Of course, this little video is full of cherry-picked quotes that mean nothing at all out of context. The “context” is provided by the overly-careful narrator, who sets Goldberg up as a kind of Israel-lobby straw man, then sets him on fire for a negative review he wrote of Jimmy Carter’s book Palestine, Peace Not Apartheid–a review of shocking length, 1600 words! Am I missing something? Oh, Carter is the Peace Messiah. To criticize him is like rejecting Christ, I suppose: grounds for character assassination.

The video portrays Goldberg as a “Zionist” (understood here as “embodiment of evil”), sampling this video, in which Goldberg speaks of his youthful obsession with Jewish power, which is the keyword of anti-Zionism. It goes on to tell his story for him, through an interview with a Ghassan Andoni, a Palestinian Christian who was incarcerated in the Israeli “concentration camp” where Goldberg was stationed while in the IDF. As a follow-up to the Carter swipe, emphasizing that this man is a “Christian” is a sly swipe at Goldberg’s Jewishness: the evil, power-hungry Jew and the unjustly accused, mistreated disciple of peace fighting their eternal war for the soul of the Holy Land. It plays on the viewers bias, who will automatically assume all Chrisitans must be innocent in the land of Jesus, and that Jeffrey Goldberg (who, by the information given in this video, had nothing at all to do with the treatment of Andoni) is Pharisee swine.

Nowhere in the video does it mention the fact that Golberg wrote an entire book on his experiences as a prison guard. All he is quoted as “saying” in that the experience was “exotic” and “exciting.” The viewer is left to draw his or her own conclusions from the cunningly edited video. The coup de grace is the silent coda reading, “An If Americans Knew Production….dedicated to providing accurate information on topics that are misreported in the American media.” If Americans Knew is essentially an anti-Israel propaganda website disguised as a run-of -the-mill humanitarian one, run by Paul Findlay, an anti-Zionist pundit (and former member of Congress) who wrote the following:

“…once beloved worldwide, the U.S. government finds itself reviled in most countries because it provides unconditional support of Israeli violations of the United Nations Charter, international law, and the precepts of all major religious faiths.”

When I read this kind of stuff, I want to call Caroline Glick in the middle of the night and have a heart-to-heart.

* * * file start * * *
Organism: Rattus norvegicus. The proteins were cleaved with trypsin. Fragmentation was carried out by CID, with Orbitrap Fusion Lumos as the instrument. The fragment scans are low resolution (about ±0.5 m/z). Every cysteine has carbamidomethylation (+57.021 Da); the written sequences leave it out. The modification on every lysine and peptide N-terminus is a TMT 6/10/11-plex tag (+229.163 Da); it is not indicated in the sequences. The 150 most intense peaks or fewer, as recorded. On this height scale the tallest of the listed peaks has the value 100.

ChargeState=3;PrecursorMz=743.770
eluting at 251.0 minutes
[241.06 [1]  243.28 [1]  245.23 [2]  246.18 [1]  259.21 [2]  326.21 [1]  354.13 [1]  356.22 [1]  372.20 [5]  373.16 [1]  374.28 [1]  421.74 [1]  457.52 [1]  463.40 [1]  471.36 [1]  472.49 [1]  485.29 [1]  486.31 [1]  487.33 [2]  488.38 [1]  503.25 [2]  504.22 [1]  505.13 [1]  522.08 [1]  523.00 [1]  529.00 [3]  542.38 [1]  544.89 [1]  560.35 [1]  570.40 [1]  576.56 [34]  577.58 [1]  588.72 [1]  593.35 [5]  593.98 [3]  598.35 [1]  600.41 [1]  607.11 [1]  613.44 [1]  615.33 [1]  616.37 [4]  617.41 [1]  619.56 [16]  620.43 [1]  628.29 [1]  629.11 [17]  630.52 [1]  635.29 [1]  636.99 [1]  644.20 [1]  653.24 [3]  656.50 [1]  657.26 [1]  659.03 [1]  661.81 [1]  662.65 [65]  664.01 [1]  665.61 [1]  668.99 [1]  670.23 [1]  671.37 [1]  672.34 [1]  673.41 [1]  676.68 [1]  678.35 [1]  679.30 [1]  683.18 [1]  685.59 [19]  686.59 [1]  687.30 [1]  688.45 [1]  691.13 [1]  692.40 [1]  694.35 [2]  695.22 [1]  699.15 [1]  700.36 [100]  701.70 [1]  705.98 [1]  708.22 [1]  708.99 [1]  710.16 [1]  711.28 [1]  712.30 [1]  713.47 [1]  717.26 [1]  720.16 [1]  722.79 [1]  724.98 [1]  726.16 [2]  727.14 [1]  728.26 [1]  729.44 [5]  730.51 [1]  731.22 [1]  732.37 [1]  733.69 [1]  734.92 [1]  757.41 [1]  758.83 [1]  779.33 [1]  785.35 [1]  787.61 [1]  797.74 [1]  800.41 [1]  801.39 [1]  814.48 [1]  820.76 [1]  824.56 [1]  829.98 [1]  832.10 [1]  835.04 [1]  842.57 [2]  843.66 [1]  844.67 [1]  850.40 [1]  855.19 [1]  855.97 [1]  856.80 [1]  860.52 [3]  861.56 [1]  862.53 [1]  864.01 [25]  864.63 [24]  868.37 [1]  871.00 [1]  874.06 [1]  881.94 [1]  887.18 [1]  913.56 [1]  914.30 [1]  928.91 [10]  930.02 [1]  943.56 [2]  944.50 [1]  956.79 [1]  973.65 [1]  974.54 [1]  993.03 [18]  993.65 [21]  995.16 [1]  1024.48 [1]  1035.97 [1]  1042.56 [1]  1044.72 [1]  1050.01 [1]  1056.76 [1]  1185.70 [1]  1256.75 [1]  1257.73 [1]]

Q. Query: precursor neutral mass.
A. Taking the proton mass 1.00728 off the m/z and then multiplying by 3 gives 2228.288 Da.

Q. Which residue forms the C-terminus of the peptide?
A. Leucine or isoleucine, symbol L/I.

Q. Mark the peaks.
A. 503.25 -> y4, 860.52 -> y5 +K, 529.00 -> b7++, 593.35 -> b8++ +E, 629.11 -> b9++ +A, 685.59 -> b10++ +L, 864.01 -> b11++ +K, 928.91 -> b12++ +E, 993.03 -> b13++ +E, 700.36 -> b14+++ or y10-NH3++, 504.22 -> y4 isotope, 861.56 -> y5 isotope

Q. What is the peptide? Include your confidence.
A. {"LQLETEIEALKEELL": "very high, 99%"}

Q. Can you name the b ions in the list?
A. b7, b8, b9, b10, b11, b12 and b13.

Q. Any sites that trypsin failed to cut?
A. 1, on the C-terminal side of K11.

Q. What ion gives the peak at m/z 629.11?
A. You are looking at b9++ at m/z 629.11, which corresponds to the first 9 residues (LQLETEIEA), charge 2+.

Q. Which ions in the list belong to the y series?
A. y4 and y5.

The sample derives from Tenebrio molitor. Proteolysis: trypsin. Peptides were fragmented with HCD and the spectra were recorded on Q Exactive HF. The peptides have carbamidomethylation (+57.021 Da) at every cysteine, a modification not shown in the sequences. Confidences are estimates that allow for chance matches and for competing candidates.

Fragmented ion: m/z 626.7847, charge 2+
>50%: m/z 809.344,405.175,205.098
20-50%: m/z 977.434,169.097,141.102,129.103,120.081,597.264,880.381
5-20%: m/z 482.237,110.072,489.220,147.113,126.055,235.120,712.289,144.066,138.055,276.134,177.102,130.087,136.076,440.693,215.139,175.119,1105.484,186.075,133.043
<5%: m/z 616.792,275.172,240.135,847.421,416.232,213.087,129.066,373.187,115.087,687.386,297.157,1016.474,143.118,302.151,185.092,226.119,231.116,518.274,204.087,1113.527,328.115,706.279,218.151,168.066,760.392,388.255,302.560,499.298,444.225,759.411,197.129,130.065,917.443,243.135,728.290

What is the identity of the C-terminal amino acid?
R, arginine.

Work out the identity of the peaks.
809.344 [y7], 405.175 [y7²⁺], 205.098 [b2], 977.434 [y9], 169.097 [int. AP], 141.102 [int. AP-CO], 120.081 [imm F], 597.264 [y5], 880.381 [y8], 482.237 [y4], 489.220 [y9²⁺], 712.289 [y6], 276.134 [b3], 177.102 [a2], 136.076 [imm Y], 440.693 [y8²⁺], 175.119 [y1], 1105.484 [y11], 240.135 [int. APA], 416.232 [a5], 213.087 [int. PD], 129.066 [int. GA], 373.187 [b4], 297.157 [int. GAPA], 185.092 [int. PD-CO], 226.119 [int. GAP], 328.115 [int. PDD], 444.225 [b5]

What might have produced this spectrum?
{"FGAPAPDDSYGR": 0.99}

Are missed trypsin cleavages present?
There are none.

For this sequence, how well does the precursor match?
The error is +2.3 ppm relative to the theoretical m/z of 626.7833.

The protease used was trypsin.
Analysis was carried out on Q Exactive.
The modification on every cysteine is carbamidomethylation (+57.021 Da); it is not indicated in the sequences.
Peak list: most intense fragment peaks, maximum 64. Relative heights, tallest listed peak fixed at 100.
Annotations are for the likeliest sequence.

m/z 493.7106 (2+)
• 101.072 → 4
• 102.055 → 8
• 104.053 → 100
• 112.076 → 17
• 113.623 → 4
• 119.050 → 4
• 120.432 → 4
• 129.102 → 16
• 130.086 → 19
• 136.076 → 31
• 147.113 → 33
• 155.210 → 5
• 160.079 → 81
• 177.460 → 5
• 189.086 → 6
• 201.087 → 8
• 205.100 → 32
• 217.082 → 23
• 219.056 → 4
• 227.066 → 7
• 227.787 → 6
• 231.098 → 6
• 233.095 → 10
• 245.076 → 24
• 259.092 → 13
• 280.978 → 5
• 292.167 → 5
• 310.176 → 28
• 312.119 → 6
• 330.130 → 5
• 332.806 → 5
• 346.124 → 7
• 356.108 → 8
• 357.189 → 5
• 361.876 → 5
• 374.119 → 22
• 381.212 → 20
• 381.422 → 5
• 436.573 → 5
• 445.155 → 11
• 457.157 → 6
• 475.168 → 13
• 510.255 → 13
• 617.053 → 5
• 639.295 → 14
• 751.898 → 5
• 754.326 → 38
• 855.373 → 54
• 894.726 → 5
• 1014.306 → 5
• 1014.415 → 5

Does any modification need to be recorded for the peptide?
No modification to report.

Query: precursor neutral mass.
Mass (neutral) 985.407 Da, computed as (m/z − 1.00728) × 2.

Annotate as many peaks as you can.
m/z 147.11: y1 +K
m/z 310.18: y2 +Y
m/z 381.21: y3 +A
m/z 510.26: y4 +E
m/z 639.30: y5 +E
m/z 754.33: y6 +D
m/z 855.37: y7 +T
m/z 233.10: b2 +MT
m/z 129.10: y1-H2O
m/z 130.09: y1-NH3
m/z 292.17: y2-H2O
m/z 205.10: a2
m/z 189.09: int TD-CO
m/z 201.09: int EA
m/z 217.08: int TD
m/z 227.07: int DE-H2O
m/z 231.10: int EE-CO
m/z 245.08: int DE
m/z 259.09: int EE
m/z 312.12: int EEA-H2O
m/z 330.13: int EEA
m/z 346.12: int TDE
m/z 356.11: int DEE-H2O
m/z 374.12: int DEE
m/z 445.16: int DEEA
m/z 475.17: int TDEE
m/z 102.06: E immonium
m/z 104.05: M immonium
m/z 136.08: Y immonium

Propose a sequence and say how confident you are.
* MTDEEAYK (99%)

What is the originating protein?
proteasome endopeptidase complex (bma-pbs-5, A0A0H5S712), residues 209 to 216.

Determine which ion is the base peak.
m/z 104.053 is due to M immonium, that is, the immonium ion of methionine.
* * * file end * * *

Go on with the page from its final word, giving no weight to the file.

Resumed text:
Moral Blindness and the Perfect Weapon

A quote from Paul Berman:

“The anti-war Socialists wanted to understand their enemies and not just dismiss them–wanted to seek out whatever was comprehensible, the points on which everyone could agree. And so, listening to the Nazis make their wildest speeches, the anti-war Socialists, in a thoughtful mood, asked themselves: what is anti-Semitism, anyway? Does every single criticism of the Jews reflect the superstition of the Middle Ages? Surely it ought to be possible to criticize the Jews without being vilified as anti-Semites.” (Terror and Liberalism)

Of course, this meant underestimating Hitler and Nazism by assuming they clung to the same bedrock faith in human reason as the French Socialists. They wanted to give the Nazis a chance to be evaluated on equal footing, but the Nazis didn’t much care for an enlightened forum in which to test the strength of their ideas. They rest is history.

Not long after Berman published his book, which attempted to explain the roots of the Sept. 11, 2001 terroist attacks (and our general inability to comprehend their meaning), Sam Harris published a book called The End of Faith. In many ways, Harris built upon Berman’s thesis–and added a by-now-famous critique of religious faith that has made him as lionized by some as he is despised by others. Nestled in the pages of Harris’s book is a chapter called “Perfect Weapons and the Ethics of ‘Collateral Damage'”, which hasn’t received as much attention as it perhaps deserves. The crux of the argument is as follows:

“We need only imagine how any of our recent conflicts would have looked if we had possessed perfect weapons–weapons that allowed us to either temporarily impair or kill a particular person, or group, at any distance, without harming others or their property. What would we do with such technology?”

Of course, the temptation is to map out a mental chalkboard of conflicts, applying Harris’s perfect weapon hypothesis: how would the current war in Iraq look? The Iraq-Iran conflict? The recent IDF incursion in Gaza? The Second Intifada? Iran’s overtures to genocide and overarching support for suicide terrorism?

It’s a fun mental exercise. As Harris puts it, “A moment’s thought reveals that a person’s use of such a weapon would offer a perfect window onto the soul of his ethics.”

This could go on for a long while, so I’ll get to the point. Operation Cast Lead is long over. Recontruction in Gaza, including smuggling of weapons and construction of tunnels to Egypt, goes on unabated, except when Israel sends a few missiles in retaliation for the continuing rocket attacks. Caryl Churchill has written her Sophoclean dirge for the (Palestinian) victims that some have accused of the worst anti-Jewish stereotyping. Others call it a masterpiece. The victims are being counted, most of which (surprise, surprise) are Hamas men. But the world can’t wait to blame Israel for every single death in the recent conflict. After all, it was Israel that chose to retaliate with such force, unleashing the umpteenth episode of brutality against a starved, helpless population reduced to launching inexact, homemade rockets as their only recourse to dignity (now that suicide bombing has been more or less stalled, at least temporarily).

So, in this moment of relative calm and reflection, maybe we should be asking ourselves just what the IDF would have done in Gaza had it had perfect weapons. And Hamas? We should hold them both up to the same moral standard, or none at all.